Student: I wonder if Gertrude Stein could be considered to be (like Bunting..)...

AG: Well, actually, she was interested in repeated cycles of sound. Sure, definitely.

Student: She definitely has cadences.

AG: Definitely. Well, that was subsidiary to him saying that in Persian poetry you’re going to be as long as you want as long as the middle bit..  The piece between the end of the line and the beginning of the next stanza has this very definite pattern that brings it together, apparently. And that seems to be like some Old English stuff –[turns to previous Student] - do you know anything about that?

Student: By repetition of sound or..?

AG: No, rhythmic repetition – or a certain kind of rhythm, a very (fixed), strictly metrical rhythm – (so) the end of the line goes to the beginning 

Student: You have the verse form..

AG: Pardon?

Student: You have the verse form that sort of proceeds mosaicly, (in) little bits and fragments, that are not rhythmically identical but they’re ..with the alliteration, they’re obvious numbers.

AG: In the Persian case, he was saying that at the end of the first line  linking the second line. That’s the only unit of measure that.. or that’s the only rhythmic, repeated rhythmic pattern that makes poetry. And then you chant it. And therefore is.. there’s.. nobody knows much about ancient Persian poetry (Bunting, incidentally, live in Persia, and was a chief of British Intelligence in the Middle East during the War and a London Times correspondent. Prior to that, he’d been (W.B.) Yeats’ secretary, in Rapollo, (Ezra Pound)’s secretary, and, prior to that, when he was seventeen he’d come from Newcastle to London and been secretary to Ford Madox Ford when he was doing a novel with Joseph Conrad. So Bunting is a real smart guy. And now he’s this.. about eighty years old, and living in Newcastle. And these were lectures that he gave a couple of years ago in Durham. Very rare gists, just some little.. I…probably the result of conversations with Yeats, Pound, and all those people, Ford Madox Ford, Wyndham Lewis, all the accumulated little interior gossip that they put together, that they were working from when they first..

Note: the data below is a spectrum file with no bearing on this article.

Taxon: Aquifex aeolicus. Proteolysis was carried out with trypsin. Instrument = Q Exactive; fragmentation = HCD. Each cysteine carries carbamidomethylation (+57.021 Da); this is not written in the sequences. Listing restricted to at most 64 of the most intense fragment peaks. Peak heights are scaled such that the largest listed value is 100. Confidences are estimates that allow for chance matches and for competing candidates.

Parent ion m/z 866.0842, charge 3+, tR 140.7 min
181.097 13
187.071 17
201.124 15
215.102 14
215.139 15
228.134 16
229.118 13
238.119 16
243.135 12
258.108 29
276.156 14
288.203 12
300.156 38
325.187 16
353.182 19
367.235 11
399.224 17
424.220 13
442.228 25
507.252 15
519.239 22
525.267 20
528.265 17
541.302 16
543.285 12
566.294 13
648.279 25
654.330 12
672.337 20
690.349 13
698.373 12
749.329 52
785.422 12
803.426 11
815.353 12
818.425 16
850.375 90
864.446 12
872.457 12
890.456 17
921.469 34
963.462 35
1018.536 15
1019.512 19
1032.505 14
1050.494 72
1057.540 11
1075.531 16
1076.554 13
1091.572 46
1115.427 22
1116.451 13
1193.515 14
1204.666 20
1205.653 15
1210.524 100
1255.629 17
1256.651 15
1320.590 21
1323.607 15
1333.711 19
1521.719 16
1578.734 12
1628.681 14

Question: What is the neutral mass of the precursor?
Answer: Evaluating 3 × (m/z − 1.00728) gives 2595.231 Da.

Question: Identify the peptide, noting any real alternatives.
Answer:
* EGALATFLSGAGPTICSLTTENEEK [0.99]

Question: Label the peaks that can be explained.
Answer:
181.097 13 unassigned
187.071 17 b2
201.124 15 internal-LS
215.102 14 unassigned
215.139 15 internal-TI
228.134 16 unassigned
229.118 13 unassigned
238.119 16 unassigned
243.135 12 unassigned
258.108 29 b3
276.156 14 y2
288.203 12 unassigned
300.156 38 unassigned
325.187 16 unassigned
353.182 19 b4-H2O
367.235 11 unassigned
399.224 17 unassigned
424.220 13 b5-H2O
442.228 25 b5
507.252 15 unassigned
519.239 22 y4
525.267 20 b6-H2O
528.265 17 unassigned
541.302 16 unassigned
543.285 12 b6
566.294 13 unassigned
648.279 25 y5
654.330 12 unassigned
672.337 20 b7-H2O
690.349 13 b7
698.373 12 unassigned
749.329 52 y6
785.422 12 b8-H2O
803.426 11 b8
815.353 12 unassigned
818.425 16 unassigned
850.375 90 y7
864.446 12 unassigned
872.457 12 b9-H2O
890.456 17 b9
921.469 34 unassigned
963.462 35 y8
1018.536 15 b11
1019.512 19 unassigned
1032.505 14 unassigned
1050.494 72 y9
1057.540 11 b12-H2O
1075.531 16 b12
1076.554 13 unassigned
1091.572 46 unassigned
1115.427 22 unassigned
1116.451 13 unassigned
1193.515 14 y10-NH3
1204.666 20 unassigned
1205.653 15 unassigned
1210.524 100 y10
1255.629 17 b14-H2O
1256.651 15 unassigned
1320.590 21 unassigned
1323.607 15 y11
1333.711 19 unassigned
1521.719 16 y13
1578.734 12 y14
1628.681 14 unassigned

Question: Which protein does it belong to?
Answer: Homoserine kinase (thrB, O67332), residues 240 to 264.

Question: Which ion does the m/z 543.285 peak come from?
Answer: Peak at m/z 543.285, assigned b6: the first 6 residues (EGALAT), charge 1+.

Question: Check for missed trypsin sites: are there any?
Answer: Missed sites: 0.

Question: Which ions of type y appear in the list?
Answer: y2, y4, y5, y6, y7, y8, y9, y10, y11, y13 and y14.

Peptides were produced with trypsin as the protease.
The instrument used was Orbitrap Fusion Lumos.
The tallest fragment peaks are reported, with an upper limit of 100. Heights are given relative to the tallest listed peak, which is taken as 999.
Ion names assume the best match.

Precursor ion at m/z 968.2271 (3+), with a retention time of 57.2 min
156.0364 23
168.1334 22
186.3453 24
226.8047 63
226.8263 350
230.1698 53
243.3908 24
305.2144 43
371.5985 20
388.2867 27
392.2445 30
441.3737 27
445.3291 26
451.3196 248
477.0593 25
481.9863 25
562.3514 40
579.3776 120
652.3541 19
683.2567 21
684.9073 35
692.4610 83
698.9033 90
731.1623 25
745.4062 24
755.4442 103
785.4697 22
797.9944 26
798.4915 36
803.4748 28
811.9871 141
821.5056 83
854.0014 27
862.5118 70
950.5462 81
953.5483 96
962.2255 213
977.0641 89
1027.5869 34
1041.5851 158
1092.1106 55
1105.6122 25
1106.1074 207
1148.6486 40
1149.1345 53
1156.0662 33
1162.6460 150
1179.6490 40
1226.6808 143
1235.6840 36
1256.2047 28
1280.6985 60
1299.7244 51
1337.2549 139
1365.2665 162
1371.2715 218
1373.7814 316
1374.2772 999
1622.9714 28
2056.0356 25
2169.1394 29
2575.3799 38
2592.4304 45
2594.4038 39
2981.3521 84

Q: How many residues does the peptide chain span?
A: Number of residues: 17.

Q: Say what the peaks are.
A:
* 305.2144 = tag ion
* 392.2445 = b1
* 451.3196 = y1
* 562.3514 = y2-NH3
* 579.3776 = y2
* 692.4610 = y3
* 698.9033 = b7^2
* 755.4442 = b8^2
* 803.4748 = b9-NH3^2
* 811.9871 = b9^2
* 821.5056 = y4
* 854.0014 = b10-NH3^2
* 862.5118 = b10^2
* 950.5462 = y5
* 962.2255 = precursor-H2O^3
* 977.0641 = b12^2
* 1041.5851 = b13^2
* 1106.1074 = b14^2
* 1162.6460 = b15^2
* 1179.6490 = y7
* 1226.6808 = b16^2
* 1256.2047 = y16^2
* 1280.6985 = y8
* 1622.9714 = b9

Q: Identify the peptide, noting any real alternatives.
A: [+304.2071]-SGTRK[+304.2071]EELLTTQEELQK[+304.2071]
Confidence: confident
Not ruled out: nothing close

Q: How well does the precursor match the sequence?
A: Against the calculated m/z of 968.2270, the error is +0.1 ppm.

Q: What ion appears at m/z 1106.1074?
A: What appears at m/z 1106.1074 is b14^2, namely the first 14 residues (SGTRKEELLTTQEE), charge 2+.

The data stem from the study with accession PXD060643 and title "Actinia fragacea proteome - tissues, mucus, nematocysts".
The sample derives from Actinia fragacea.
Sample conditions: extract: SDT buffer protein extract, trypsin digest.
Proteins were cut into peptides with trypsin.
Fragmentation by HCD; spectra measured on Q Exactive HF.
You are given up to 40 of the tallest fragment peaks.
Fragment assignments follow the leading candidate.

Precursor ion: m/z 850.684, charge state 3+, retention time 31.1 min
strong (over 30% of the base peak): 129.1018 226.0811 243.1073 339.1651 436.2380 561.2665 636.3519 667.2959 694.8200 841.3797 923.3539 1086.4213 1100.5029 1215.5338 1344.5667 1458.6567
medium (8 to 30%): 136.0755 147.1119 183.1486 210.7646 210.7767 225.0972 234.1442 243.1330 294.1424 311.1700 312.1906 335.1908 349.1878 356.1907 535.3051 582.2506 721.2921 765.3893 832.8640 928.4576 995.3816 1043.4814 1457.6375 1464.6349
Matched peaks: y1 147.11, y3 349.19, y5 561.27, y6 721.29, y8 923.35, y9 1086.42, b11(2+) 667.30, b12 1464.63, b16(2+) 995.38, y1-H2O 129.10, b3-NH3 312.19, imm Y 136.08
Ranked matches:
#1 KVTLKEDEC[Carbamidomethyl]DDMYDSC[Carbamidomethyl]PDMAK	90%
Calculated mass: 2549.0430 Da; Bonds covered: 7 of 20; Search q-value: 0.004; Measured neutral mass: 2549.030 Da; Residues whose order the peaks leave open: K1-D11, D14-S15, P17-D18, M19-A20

The earliest.. Yeah, he was pointing out the Moses.. Mosaic books - PsalmsJob - are antiphonal (for two choirs), and those.. that form was tidied up in Gregorian Chant (that was great – "tidying up to become Gregorian chant"!)  - What else? Oh yeah – for music – the quantity of music – the quantity of syllables in music, he’s using the phrases “open vowels” and “closed vowels”, which is pretty.. that someone composing for song should be careful that.. to leave. to arrange plenty of open vowels for the singers to blow out, those long vowels, to match the length of note to the length of syllable.

I think I’ll bring those. I don’t know if… You see, they’re great lectures. They’re really what I’m doing, except much more practiced. And I’ve got three cassettes, there about, I think, an hour each, but they’re really great. So I’ll find some way to get them at our disposal, or maybe if I have to take another trip away maybe (to) present them, they’re really worth listening to. I’ll put them up in the library. I’ll make copies and put them up in the library. It’s the smartest stuff I ever heard. It’s like condensed Ezra Pound. Everything’s there. It's sort of morphological, beginning with the gorillas dancing all the way up to madrigal. Yeah, actually, he literally takes it from gorillas dancing to madrigal, basing poetry on physical..on the dance , and then saying, well…..

So,  before going on for more stuff we better wait for more people 

[Audio for the above can be heard here - beginning at approximately twenty-eight minutes in and concluding approximately thirty-six-and-three-quarter minutes in]